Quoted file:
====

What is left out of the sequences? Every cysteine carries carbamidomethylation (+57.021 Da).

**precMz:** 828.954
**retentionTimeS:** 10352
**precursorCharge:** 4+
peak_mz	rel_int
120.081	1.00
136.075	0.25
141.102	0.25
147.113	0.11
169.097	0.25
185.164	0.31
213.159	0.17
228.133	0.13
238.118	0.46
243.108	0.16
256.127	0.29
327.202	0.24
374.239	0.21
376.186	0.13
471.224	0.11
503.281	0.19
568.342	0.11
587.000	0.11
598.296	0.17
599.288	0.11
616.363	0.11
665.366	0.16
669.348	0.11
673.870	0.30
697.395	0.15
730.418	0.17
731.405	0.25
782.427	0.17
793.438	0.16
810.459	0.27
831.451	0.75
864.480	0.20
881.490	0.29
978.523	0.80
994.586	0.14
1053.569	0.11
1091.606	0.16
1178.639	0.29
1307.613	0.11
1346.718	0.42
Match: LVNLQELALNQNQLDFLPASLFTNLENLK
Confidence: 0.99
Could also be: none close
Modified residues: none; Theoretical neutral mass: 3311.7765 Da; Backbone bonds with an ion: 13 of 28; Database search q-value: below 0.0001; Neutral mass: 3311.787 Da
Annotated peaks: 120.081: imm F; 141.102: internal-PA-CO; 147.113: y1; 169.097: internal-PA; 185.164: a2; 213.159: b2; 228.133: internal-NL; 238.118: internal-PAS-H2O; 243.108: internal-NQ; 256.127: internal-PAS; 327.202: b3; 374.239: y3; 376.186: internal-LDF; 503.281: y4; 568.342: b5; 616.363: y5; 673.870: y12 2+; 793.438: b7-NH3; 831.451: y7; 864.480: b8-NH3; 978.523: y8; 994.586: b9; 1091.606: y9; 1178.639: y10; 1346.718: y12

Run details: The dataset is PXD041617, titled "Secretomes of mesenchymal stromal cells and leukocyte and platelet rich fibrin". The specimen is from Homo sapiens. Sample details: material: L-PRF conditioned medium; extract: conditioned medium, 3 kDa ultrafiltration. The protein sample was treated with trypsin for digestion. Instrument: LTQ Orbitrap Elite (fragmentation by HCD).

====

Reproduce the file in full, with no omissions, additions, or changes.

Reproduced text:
What is left out of the sequences? Every cysteine carries carbamidomethylation (+57.021 Da).

**precMz:** 828.954
**retentionTimeS:** 10352
**precursorCharge:** 4+
peak_mz	rel_int
120.081	1.00
136.075	0.25
141.102	0.25
147.113	0.11
169.097	0.25
185.164	0.31
213.159	0.17
228.133	0.13
238.118	0.46
243.108	0.16
256.127	0.29
327.202	0.24
374.239	0.21
376.186	0.13
471.224	0.11
503.281	0.19
568.342	0.11
587.000	0.11
598.296	0.17
599.288	0.11
616.363	0.11
665.366	0.16
669.348	0.11
673.870	0.30
697.395	0.15
730.418	0.17
731.405	0.25
782.427	0.17
793.438	0.16
810.459	0.27
831.451	0.75
864.480	0.20
881.490	0.29
978.523	0.80
994.586	0.14
1053.569	0.11
1091.606	0.16
1178.639	0.29
1307.613	0.11
1346.718	0.42
Match: LVNLQELALNQNQLDFLPASLFTNLENLK
Confidence: 0.99
Could also be: none close
Modified residues: none; Theoretical neutral mass: 3311.7765 Da; Backbone bonds with an ion: 13 of 28; Database search q-value: below 0.0001; Neutral mass: 3311.787 Da
Annotated peaks: 120.081: imm F; 141.102: internal-PA-CO; 147.113: y1; 169.097: internal-PA; 185.164: a2; 213.159: b2; 228.133: internal-NL; 238.118: internal-PAS-H2O; 243.108: internal-NQ; 256.127: internal-PAS; 327.202: b3; 374.239: y3; 376.186: internal-LDF; 503.281: y4; 568.342: b5; 616.363: y5; 673.870: y12 2+; 793.438: b7-NH3; 831.451: y7; 864.480: b8-NH3; 978.523: y8; 994.586: b9; 1091.606: y9; 1178.639: y10; 1346.718: y12

Run details: The dataset is PXD041617, titled "Secretomes of mesenchymal stromal cells and leukocyte and platelet rich fibrin". The specimen is from Homo sapiens. Sample details: material: L-PRF conditioned medium; extract: conditioned medium, 3 kDa ultrafiltration. The protein sample was treated with trypsin for digestion. Instrument: LTQ Orbitrap Elite (fragmentation by HCD).